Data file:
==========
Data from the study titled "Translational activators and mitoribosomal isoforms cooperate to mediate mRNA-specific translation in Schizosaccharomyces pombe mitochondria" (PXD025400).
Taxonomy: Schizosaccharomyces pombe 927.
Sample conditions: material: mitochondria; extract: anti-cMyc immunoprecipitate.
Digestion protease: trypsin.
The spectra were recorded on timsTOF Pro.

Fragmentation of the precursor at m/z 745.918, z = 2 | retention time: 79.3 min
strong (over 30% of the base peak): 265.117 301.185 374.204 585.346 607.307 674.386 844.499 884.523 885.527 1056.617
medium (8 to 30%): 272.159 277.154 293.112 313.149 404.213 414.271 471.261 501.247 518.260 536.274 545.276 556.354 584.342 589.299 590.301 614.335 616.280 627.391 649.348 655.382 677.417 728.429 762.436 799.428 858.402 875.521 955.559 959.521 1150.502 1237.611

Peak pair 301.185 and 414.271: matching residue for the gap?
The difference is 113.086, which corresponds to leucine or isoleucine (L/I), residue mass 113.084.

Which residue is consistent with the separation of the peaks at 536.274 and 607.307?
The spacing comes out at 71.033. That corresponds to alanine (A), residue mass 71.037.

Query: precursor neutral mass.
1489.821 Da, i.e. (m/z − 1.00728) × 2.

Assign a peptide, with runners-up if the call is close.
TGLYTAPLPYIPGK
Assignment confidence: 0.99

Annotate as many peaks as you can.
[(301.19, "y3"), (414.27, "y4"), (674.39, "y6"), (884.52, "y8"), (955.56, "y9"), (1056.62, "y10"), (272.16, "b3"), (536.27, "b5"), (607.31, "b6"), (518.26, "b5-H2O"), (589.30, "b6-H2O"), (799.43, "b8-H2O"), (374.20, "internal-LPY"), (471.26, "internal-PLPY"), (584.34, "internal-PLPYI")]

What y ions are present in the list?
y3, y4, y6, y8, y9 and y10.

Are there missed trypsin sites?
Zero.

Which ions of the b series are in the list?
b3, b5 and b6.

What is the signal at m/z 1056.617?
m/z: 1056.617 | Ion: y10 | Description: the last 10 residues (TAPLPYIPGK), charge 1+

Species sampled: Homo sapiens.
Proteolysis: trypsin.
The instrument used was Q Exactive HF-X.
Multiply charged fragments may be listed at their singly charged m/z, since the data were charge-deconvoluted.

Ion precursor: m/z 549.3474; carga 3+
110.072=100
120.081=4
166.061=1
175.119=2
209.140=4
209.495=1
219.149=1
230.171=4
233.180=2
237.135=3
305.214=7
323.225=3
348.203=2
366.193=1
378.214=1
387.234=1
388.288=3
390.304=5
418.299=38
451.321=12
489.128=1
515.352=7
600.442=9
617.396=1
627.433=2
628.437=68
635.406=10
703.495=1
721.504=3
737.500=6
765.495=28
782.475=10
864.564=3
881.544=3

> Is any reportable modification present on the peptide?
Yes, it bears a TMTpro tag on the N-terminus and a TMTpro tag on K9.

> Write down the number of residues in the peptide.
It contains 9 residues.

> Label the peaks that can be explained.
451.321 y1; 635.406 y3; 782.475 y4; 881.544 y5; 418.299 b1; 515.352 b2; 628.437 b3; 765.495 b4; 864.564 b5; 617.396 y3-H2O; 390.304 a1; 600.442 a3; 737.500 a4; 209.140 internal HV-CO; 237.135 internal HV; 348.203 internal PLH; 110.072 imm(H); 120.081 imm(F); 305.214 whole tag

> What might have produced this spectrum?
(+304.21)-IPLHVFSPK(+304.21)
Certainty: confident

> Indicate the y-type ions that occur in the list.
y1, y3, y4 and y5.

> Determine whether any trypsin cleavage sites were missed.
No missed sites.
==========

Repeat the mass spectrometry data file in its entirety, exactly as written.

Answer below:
Data from the study titled "Translational activators and mitoribosomal isoforms cooperate to mediate mRNA-specific translation in Schizosaccharomyces pombe mitochondria" (PXD025400).
Taxonomy: Schizosaccharomyces pombe 927.
Sample conditions: material: mitochondria; extract: anti-cMyc immunoprecipitate.
Digestion protease: trypsin.
The spectra were recorded on timsTOF Pro.

Fragmentation of the precursor at m/z 745.918, z = 2 | retention time: 79.3 min
strong (over 30% of the base peak): 265.117 301.185 374.204 585.346 607.307 674.386 844.499 884.523 885.527 1056.617
medium (8 to 30%): 272.159 277.154 293.112 313.149 404.213 414.271 471.261 501.247 518.260 536.274 545.276 556.354 584.342 589.299 590.301 614.335 616.280 627.391 649.348 655.382 677.417 728.429 762.436 799.428 858.402 875.521 955.559 959.521 1150.502 1237.611

Peak pair 301.185 and 414.271: matching residue for the gap?
The difference is 113.086, which corresponds to leucine or isoleucine (L/I), residue mass 113.084.

Which residue is consistent with the separation of the peaks at 536.274 and 607.307?
The spacing comes out at 71.033. That corresponds to alanine (A), residue mass 71.037.

Query: precursor neutral mass.
1489.821 Da, i.e. (m/z − 1.00728) × 2.

Assign a peptide, with runners-up if the call is close.
TGLYTAPLPYIPGK
Assignment confidence: 0.99

Annotate as many peaks as you can.
[(301.19, "y3"), (414.27, "y4"), (674.39, "y6"), (884.52, "y8"), (955.56, "y9"), (1056.62, "y10"), (272.16, "b3"), (536.27, "b5"), (607.31, "b6"), (518.26, "b5-H2O"), (589.30, "b6-H2O"), (799.43, "b8-H2O"), (374.20, "internal-LPY"), (471.26, "internal-PLPY"), (584.34, "internal-PLPYI")]

What y ions are present in the list?
y3, y4, y6, y8, y9 and y10.

Are there missed trypsin sites?
Zero.

Which ions of the b series are in the list?
b3, b5 and b6.

What is the signal at m/z 1056.617?
m/z: 1056.617 | Ion: y10 | Description: the last 10 residues (TAPLPYIPGK), charge 1+

Species sampled: Homo sapiens.
Proteolysis: trypsin.
The instrument used was Q Exactive HF-X.
Multiply charged fragments may be listed at their singly charged m/z, since the data were charge-deconvoluted.

Ion precursor: m/z 549.3474; carga 3+
110.072=100
120.081=4
166.061=1
175.119=2
209.140=4
209.495=1
219.149=1
230.171=4
233.180=2
237.135=3
305.214=7
323.225=3
348.203=2
366.193=1
378.214=1
387.234=1
388.288=3
390.304=5
418.299=38
451.321=12
489.128=1
515.352=7
600.442=9
617.396=1
627.433=2
628.437=68
635.406=10
703.495=1
721.504=3
737.500=6
765.495=28
782.475=10
864.564=3
881.544=3

> Is any reportable modification present on the peptide?
Yes, it bears a TMTpro tag on the N-terminus and a TMTpro tag on K9.

> Write down the number of residues in the peptide.
It contains 9 residues.

> Label the peaks that can be explained.
451.321 y1; 635.406 y3; 782.475 y4; 881.544 y5; 418.299 b1; 515.352 b2; 628.437 b3; 765.495 b4; 864.564 b5; 617.396 y3-H2O; 390.304 a1; 600.442 a3; 737.500 a4; 209.140 internal HV-CO; 237.135 internal HV; 348.203 internal PLH; 110.072 imm(H); 120.081 imm(F); 305.214 whole tag

> What might have produced this spectrum?
(+304.21)-IPLHVFSPK(+304.21)
Certainty: confident

> Indicate the y-type ions that occur in the list.
y1, y3, y4 and y5.

> Determine whether any trypsin cleavage sites were missed.
No missed sites.